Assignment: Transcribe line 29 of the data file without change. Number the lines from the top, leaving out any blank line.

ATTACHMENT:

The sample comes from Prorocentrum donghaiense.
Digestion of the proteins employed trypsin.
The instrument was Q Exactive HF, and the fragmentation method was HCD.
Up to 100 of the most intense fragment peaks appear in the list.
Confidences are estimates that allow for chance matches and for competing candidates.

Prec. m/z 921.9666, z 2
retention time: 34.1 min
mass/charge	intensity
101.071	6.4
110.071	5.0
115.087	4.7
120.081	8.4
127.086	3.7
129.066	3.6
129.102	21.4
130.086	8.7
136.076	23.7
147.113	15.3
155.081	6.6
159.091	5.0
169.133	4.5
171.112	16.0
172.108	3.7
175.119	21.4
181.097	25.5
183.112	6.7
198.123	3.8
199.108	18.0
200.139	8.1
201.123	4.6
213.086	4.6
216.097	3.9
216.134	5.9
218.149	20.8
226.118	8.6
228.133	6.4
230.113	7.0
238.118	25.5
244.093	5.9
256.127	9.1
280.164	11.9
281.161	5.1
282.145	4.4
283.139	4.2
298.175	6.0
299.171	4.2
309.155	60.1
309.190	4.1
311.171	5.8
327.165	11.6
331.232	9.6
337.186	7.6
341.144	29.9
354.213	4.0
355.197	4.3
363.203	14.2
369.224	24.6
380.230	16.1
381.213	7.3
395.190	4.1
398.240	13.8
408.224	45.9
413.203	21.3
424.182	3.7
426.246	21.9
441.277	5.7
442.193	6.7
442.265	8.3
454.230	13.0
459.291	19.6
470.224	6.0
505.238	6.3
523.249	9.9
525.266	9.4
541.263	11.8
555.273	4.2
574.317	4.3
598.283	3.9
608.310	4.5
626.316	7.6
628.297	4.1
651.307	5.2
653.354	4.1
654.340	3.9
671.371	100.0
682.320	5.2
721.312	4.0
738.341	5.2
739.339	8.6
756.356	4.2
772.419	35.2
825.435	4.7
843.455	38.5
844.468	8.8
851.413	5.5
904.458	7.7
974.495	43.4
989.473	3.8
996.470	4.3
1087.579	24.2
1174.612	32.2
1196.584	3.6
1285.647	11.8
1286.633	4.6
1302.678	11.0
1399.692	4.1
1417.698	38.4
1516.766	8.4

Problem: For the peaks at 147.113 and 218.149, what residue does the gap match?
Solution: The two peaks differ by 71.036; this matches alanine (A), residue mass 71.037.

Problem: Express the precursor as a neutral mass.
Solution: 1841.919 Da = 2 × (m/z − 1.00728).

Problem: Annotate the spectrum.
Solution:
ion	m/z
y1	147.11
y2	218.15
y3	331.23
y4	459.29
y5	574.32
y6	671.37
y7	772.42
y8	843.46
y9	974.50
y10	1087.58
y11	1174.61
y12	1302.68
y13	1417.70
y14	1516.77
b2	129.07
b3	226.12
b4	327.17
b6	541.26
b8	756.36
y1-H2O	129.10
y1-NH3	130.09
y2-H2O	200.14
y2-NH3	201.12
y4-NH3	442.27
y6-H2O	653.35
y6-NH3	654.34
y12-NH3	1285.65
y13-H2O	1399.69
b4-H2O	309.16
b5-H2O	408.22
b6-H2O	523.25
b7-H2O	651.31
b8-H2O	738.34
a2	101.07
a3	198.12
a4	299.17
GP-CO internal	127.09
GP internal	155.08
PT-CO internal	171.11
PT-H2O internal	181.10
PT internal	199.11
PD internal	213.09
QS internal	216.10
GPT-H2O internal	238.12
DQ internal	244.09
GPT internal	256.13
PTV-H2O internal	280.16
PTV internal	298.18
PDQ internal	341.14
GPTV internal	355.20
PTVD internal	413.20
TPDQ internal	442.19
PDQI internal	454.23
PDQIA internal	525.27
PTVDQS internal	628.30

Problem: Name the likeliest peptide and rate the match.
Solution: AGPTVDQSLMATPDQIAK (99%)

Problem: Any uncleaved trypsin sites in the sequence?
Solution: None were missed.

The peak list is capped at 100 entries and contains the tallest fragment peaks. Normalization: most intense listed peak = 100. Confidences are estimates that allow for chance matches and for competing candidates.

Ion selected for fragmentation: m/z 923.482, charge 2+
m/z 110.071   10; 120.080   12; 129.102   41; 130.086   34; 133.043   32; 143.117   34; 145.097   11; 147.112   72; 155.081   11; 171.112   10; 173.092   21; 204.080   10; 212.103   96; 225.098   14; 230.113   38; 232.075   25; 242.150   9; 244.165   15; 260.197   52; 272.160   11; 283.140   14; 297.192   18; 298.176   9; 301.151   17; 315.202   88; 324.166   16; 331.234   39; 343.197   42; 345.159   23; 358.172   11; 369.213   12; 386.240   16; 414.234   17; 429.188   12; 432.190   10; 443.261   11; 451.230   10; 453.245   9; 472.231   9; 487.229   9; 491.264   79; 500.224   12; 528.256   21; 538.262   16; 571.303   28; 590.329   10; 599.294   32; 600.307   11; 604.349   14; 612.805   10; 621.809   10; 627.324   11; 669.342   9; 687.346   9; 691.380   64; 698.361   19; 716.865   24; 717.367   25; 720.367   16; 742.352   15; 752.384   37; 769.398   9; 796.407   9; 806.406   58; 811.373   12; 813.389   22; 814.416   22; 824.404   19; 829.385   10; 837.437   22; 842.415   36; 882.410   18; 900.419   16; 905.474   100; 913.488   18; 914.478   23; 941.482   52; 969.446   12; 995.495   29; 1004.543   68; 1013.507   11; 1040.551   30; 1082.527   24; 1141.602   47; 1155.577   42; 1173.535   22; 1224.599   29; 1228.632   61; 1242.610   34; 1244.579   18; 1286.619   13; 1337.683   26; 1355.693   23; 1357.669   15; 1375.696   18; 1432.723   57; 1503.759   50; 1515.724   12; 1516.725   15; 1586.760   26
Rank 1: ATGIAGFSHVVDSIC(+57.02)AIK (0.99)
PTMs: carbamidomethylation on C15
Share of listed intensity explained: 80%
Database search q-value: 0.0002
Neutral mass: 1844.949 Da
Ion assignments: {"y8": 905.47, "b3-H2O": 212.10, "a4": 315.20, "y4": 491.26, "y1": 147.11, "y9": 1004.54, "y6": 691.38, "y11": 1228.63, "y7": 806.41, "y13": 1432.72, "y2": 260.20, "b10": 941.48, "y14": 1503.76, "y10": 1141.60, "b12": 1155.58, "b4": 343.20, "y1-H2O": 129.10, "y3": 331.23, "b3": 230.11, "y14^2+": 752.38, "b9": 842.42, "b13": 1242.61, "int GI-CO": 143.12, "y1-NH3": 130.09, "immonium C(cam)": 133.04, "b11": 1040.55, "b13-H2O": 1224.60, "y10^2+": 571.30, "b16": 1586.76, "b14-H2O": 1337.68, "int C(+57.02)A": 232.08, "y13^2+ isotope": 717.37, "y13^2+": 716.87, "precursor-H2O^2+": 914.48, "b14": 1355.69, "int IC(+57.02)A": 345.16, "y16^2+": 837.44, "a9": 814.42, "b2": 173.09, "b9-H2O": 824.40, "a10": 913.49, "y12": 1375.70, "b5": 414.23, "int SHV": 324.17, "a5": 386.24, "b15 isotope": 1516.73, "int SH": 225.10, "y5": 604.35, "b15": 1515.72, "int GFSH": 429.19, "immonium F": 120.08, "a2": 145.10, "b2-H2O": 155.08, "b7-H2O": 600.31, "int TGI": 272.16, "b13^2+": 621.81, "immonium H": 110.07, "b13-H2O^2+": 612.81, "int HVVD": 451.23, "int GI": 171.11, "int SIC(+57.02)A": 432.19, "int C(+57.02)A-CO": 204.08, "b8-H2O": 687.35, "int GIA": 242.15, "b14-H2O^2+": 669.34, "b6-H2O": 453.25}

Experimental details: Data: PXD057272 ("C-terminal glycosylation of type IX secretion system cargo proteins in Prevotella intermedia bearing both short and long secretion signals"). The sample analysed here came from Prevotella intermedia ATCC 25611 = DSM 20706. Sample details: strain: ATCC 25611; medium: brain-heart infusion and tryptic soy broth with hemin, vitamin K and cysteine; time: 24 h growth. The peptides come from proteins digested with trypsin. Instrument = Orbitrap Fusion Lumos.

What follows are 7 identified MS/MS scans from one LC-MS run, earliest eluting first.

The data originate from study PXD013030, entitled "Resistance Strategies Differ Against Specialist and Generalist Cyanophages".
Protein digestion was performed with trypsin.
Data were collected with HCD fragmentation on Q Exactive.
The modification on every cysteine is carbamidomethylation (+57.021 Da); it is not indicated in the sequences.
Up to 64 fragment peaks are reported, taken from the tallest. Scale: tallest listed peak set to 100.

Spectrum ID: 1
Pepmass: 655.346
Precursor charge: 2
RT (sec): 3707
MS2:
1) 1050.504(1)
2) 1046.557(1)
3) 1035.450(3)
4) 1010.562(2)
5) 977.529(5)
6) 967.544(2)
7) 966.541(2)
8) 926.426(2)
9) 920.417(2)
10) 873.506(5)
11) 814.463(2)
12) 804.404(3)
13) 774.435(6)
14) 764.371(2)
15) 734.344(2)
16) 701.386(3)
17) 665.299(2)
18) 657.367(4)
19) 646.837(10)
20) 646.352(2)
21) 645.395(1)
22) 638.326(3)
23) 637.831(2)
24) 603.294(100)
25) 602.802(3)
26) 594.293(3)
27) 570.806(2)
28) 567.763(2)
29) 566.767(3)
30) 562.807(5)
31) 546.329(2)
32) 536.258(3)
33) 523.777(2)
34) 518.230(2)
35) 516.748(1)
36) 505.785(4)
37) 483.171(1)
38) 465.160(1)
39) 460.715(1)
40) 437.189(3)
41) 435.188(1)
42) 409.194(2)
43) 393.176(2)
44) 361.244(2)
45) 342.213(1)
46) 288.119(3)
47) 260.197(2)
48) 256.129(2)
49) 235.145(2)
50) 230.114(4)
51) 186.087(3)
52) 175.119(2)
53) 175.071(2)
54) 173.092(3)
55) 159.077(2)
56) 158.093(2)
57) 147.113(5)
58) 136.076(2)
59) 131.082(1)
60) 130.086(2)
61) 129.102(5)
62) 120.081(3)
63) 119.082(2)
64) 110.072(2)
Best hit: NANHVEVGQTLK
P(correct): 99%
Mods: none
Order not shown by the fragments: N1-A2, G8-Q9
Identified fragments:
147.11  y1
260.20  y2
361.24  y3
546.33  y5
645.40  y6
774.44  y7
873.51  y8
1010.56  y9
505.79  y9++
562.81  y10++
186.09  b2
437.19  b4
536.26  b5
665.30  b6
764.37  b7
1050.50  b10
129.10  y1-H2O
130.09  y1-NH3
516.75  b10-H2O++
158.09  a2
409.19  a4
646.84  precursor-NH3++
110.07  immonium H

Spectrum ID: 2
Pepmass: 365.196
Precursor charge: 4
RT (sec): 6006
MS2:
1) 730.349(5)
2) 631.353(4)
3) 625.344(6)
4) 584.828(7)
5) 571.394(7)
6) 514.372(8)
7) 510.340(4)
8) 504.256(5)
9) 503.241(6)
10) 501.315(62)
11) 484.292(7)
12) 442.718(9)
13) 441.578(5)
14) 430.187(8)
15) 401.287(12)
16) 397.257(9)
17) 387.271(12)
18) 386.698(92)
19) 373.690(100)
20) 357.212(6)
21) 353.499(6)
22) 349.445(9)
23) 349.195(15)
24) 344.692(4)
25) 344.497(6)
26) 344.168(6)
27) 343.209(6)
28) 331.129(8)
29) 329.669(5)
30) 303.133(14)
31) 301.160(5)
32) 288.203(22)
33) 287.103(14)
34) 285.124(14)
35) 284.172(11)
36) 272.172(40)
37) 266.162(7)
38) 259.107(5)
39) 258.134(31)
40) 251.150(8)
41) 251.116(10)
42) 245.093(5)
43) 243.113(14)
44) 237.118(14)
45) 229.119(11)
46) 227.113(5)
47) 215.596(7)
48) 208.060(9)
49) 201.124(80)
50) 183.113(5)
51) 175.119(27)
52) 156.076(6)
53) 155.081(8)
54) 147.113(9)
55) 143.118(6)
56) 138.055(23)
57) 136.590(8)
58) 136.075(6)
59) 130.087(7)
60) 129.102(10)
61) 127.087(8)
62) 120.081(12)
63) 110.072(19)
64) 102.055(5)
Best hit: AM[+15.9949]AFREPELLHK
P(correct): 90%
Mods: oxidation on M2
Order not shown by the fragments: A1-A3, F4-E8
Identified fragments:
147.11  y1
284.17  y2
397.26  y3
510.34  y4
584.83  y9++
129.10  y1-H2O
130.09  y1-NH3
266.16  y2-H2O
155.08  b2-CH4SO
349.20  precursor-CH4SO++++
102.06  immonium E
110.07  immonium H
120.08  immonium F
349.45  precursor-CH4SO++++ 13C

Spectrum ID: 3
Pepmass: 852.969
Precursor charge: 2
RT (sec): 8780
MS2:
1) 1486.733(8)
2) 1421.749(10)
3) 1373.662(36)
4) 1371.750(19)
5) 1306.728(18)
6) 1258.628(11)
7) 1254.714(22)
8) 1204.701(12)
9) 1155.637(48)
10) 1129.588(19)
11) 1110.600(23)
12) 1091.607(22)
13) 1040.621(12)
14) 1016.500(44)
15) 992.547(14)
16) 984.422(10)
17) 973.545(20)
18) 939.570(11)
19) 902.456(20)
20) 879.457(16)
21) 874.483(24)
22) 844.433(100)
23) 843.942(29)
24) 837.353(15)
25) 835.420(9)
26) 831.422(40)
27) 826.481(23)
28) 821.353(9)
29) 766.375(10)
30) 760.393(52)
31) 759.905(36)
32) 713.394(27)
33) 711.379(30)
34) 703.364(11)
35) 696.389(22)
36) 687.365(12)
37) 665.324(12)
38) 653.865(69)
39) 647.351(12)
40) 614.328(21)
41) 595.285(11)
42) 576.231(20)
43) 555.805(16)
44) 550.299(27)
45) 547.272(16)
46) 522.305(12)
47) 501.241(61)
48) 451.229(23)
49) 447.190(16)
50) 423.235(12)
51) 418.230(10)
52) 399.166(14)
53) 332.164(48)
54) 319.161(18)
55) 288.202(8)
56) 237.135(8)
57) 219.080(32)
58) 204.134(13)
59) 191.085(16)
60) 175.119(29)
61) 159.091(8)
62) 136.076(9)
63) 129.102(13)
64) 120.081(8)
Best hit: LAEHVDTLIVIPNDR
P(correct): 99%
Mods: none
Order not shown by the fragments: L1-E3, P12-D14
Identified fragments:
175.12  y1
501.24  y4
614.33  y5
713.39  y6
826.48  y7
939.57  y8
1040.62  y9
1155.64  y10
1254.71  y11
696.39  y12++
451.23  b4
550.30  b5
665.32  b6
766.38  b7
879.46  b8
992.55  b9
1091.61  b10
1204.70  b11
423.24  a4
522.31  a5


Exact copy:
200.139	8.1